It's situations like these that frustrate me about the establishment on the Left blogosphere and Left media. They look at a President who, along with the last Democratic Congress, has done more than any in recent memory to regulate big business, banks and insurance companies and ensure consumers and patients get a fair process when they are wronged, and they accuse him of Reagan-esque qualities. They look at the President who signed health care reform that contained a patient's bill of rights on steroids, and they think he's weak on regulating big insurance. They look at the President who signed the most significant re-regulation of Wall Street since the Great Depression (which also created an independent federal consumer protection agency for the first time in history) and they see someone cozy with the banks. They see a President who lead and signed into law the nation's most significant food safety regulatory overhaul since the 1930s and magically morph him into Harbert Hoover. They never even talk about credit card and student loan regulatory reforms this President instituted.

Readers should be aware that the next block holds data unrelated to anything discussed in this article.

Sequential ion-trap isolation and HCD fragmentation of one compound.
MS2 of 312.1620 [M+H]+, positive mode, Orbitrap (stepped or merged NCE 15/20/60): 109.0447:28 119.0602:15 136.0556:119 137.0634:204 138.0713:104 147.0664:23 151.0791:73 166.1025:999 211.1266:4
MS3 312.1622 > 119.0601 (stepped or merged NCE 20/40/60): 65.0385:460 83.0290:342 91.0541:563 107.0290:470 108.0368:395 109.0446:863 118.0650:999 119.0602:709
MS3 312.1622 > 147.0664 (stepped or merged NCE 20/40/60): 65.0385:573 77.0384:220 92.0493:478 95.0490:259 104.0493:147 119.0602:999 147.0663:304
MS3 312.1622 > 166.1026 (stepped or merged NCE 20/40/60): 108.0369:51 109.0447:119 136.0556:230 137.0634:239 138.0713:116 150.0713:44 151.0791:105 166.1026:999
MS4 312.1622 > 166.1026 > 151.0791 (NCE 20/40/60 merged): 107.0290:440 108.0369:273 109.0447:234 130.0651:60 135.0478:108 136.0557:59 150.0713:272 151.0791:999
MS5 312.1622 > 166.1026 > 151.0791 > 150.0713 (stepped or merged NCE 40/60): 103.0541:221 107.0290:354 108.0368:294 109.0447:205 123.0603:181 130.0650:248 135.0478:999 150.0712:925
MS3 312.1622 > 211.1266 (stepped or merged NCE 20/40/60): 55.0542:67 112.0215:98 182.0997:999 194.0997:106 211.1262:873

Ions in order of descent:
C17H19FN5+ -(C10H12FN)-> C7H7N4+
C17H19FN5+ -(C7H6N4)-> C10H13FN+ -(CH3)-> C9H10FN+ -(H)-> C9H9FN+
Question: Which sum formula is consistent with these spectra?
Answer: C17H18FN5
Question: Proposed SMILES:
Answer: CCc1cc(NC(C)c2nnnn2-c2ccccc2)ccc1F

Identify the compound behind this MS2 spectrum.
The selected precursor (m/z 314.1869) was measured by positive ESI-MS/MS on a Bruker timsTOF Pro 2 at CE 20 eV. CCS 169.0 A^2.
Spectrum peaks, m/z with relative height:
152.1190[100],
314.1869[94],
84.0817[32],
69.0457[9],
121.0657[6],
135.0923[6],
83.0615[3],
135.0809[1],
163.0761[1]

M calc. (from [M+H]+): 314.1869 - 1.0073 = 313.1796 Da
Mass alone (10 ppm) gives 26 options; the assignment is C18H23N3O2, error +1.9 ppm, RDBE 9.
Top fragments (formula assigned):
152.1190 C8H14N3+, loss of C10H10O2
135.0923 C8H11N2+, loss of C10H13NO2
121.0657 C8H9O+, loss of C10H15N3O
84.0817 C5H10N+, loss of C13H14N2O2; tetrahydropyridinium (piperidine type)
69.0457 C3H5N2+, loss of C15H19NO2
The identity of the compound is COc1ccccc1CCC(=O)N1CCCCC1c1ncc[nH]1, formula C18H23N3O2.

There has to be a large disconnect from reality for anyone to be seeing the big picture that way. But this isn't the first time the reactionary ideologues on the Left went after the President this way. On this very blog, you read yesterday about the very real attack on the on Obama's mythical attack on social security. Again and again, a fraction and a fringe has been interested in labeling the President as too conservative because... well, just because.